EDITOR’S NOTE: This was WFB’s April 29, 1976, “On the Right” column.
What do Mary McCarthy, Joyce Carol Oates, Muriel Spark, and Joan Didion have in common?
Ans. They are first-class writers. If you like, you can say they are “first class women writers.” But it must be somewhere along the line communicated that by that you mean that they are first class writers who are women. Otherwise there is a patronizing residue, as in “he is a first-class junior skier.” Ironically, one of the reasons these ladies (patronizing? All right, these women) are first-class writers is that they would shun like the plague such exhortations as are being urged on all writers by the National Council of Teachers of English, in the name of eliminating sexism.
As a rather agreeable surprise, the latest bulletin from the Anti-Sexist League is itself fairly literate. We are told that “The man who cannot cry and the woman who cannot command are equally victims of their socialization.” The trouble is that by the time they are through with thei r
recommendations, they make everybody cry, who cares for the mother tongue.
Unhappily, there is no way in the English of Shakespeare, Milton, Pope, and Faulkner, to get rid of the synecdoche, “man,” which, as in “mankind,” means man and woman. Clifton Fadiman wrote years ago that the English language is wonderfully resourceful, but that “there are some things you just can’t do with it.” One of them is to replace “man” in some of the situations in which it is indispensable. Consider some of the efforts of the NCTE.
The common man becomes the average person, or ordinary people. Try it out . . . .”The century of the average person.” No. Why? If you don’t know, I can’t tell you. Ditto for “The century of ordinary people.” Here, at least, you can point out that ordinary has several meanings and that where–as common does too, the conjunction of common-man instantly excludes all but the Henry Wallace use of the word common;-whereas the conjunction of ordinary man does not exclude such a sniffy remark as, say, Lucius Beebe might have made about vulgar people . Clarity is one of the objectives of good writers, which is why Mary McCarthy would never write about “the century of ordinary people.”
The bulletin offers you a typical sexist slur: “The average student is worried about his grades . Suggested substitute: The average student is worried about grades. .There again, you will note a difficulty . The two sentences do not mean exactly the same thing. In the first, the student i s
worried about his (or her) grades . In the second, the student is worried about grades as a generic concern . Perhaps he is worried about, say, the role that grades play or do not play in getting into graduate school. Anyway, there is a residual indistinction, and English teachers shouldn’t be teaching people how to write imprecisely.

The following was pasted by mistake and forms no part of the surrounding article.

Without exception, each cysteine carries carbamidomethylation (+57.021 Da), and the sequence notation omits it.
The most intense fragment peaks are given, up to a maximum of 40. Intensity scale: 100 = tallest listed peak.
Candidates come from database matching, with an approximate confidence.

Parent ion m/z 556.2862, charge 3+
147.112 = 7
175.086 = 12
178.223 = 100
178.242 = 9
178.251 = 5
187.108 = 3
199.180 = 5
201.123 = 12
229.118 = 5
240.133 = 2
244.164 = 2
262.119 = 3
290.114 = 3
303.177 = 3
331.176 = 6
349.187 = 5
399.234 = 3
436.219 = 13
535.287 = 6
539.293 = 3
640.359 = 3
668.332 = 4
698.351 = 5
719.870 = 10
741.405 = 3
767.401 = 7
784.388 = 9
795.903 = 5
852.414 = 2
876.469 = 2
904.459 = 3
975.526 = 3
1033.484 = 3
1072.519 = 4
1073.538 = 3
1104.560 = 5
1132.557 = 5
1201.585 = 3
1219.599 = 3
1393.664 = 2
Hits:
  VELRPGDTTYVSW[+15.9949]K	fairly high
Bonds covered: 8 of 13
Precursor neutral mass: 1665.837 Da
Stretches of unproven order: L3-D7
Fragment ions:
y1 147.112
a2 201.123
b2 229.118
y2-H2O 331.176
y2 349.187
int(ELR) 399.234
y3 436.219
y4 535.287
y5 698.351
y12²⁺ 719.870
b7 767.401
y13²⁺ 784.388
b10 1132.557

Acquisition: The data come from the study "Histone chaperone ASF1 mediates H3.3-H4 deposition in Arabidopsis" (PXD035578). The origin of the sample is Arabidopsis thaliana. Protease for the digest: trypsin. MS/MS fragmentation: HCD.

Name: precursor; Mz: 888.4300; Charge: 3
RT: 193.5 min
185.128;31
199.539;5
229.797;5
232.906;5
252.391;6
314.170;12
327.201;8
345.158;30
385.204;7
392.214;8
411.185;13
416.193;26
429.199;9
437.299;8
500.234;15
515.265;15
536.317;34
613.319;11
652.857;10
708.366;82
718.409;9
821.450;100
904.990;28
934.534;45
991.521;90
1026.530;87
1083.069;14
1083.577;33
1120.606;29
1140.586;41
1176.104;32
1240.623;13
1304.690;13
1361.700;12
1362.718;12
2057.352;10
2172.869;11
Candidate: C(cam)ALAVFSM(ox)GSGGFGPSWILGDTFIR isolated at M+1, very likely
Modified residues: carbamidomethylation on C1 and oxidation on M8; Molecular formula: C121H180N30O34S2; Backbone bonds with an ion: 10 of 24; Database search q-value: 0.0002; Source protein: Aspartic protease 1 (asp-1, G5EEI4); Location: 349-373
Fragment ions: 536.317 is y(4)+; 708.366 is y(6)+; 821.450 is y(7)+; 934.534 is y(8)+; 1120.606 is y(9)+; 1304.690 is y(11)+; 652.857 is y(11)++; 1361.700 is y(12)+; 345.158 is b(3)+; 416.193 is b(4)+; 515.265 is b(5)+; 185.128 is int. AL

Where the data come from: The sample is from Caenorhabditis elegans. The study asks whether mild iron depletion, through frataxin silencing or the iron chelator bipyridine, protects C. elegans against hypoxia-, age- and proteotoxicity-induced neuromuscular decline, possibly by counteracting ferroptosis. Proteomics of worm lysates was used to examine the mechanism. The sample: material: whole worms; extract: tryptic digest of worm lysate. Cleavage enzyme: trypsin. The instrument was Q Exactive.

The bulletin notes that English does not have a generic singular common-sex pronoun, the convention being to use the male. This will be proscribed . . .If the student was satisfied with his performance on the pretest, he took the posttest . This becomes, A student who was satisfied with her or his performance on the pretest took the posttest. That is called killing two birds with one stone . You eliminate the generic male singular, and you substitute the conventional priorities (her and his). The distortions ring in the ear.
At one point, the NCTE wants us to validate improper usage. Now improper usage often does get validated, by incessant misusage; but a degree of resistance is always in order. Here we are asked to rewrite Anyone who wants to go to the game should bring his money tomorrow, to, Anyone who wants to go to the game should bring their money tomorrow; and I say any–one who does that kind of thing at this point should not be hired as a professional writer.
So mobilized are these folk that they do not stop at a war far from the cosmopolitan centers, designed to wipe out little pockets of vernacular resistance . Gal Friday has to become assistant. A libber must become a feminist (here I think they have dealt from the bottom of the deck: what’s inherently sexist about libber?). A man-sized job becomes a big or enormous job. Question: How do you describe a job that requires physical exertion beyond the biological powers of wopersons? (sic )
It is comforting to know that this effort to correct the language will precisely not succeed because the genuine artists among women writers are more concerned for their craft than for fashionable sociological skirmishes. Nothing more persuades the general public of women’s inferiority (which doctrine is of course preposterous) than efforts at equality achieved b y
indicting good prose.